I can’t emphasise enough how important this thorough health check is: I moved from the UK to Japan with two beautiful cats, Inti and Raymi. Within a week of our arrival, Inti collapsed and had to be put to sleep due to a devastating blood clot. It turned out my vet in the UK had not actually performed a complete health check, yet Inti was declared fit to fly. Post-mortem, I was told my cat had a heart condition (hypertrophic cardiomyopathy) that could easily have been picked up if properly checked. The vets in Japan were horrified he had been passed as fit to fly. Knowing this in advance would have saved a lot of distress for both the cat and our family.
Airline regulations for pet travel
Research the various airlines for their pet relocation options as they all seem to have different regulations. Once you have decided on an airline, check the details for the crate your pet will need. Again, every airline has slightly different rules, but basically the crate needs to comply with airline and government regulations and be the correct size for your pet. The crate should be large enough for your pet to stand, sit and lie down in a natural, comfortable position. Get this part wrong and you may face the shock of your pet not being allowed on the plane. Yes, this can happen, so make sure you get the right crate.
Get the crate in good time, so you can train your pet to feel comfortable in it long before the flight.
Identification of your pet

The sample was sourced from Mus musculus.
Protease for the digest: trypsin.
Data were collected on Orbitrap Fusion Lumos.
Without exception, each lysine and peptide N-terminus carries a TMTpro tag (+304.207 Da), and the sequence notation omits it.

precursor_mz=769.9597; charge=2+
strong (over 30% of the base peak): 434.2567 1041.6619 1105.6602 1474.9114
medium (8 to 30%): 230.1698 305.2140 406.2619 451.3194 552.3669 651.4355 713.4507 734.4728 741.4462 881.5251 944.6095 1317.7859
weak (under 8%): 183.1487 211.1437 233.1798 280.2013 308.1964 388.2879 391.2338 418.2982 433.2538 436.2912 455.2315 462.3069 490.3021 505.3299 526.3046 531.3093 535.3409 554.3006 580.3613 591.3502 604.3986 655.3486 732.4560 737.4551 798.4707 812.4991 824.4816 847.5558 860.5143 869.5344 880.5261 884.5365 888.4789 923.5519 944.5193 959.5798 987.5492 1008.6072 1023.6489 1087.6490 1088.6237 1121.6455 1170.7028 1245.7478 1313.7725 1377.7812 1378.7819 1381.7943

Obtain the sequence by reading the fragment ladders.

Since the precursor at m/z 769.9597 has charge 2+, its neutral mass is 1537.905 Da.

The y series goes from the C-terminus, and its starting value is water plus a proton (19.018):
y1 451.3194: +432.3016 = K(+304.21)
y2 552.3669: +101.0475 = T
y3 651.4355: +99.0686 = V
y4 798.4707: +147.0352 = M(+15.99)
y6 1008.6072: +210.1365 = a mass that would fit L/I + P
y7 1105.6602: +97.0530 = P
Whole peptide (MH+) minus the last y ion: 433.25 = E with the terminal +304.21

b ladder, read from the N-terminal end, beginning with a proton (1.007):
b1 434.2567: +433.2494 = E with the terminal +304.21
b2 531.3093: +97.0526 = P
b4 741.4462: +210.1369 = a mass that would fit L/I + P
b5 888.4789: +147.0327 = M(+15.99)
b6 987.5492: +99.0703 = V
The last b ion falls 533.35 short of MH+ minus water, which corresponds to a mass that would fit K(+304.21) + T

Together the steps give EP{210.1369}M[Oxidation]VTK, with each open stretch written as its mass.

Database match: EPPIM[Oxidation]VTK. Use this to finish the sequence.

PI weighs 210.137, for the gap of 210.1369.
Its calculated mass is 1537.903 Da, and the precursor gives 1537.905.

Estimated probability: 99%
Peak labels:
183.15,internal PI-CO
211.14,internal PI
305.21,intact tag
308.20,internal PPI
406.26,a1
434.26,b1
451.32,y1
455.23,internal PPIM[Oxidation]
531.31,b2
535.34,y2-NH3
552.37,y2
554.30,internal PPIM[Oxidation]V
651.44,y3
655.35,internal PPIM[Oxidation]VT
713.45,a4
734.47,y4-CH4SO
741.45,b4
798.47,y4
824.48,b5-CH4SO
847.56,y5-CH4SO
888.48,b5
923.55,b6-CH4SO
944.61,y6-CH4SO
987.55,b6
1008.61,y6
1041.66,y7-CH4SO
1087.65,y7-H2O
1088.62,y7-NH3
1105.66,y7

Make sure your pet has a microchip, collar and ID tag and their name and details are clearly marked on the crate. Include the pet’s name, your name, the destination address and a telephone number. I create a sheet of paper telling any handlers what to expect with each pet. Something like this…
Make up a file to carry with you containing copies of all the paperwork; vaccination certificates and microchip number. It may also be useful to include a photo of your pet, details of its species, breed, colour, and size. Keep a note of any relevant contact details, such as your vet and your pet relocation agent.
Keep copies online too – forever. I had quite a job finding my dog’s original rabies vaccination certificate for our last move. Rules change and countries have different requirements. Thankfully, I found the original, Japanese certificate in order for the South African and UK export and import requirements.
You can meet my furry family here. I couldn’t imagine moving anywhere without them.
I can help YOU with YOUR move abroad
I've moved with various pets, all went very well! I can help you. I offer one-to-one support and targeted help and advice to help you navigate your own expat journey. I can make sure you are ALL well-prepared for expat life.Let's chat
First published: 18th May 2014
Updated: 18th May 2019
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I think that when you have kids and a dog, the dog can be a true icebreaker for the kid, so it can coop faster with change and socialize with the other kids with the neighborhood. At least that was the case with us, so my advice is – take the do with you, you won’t be sorry!
Very true! It’s also a great icebreaker for adults who don’t have the school gates available to meet other adults 😉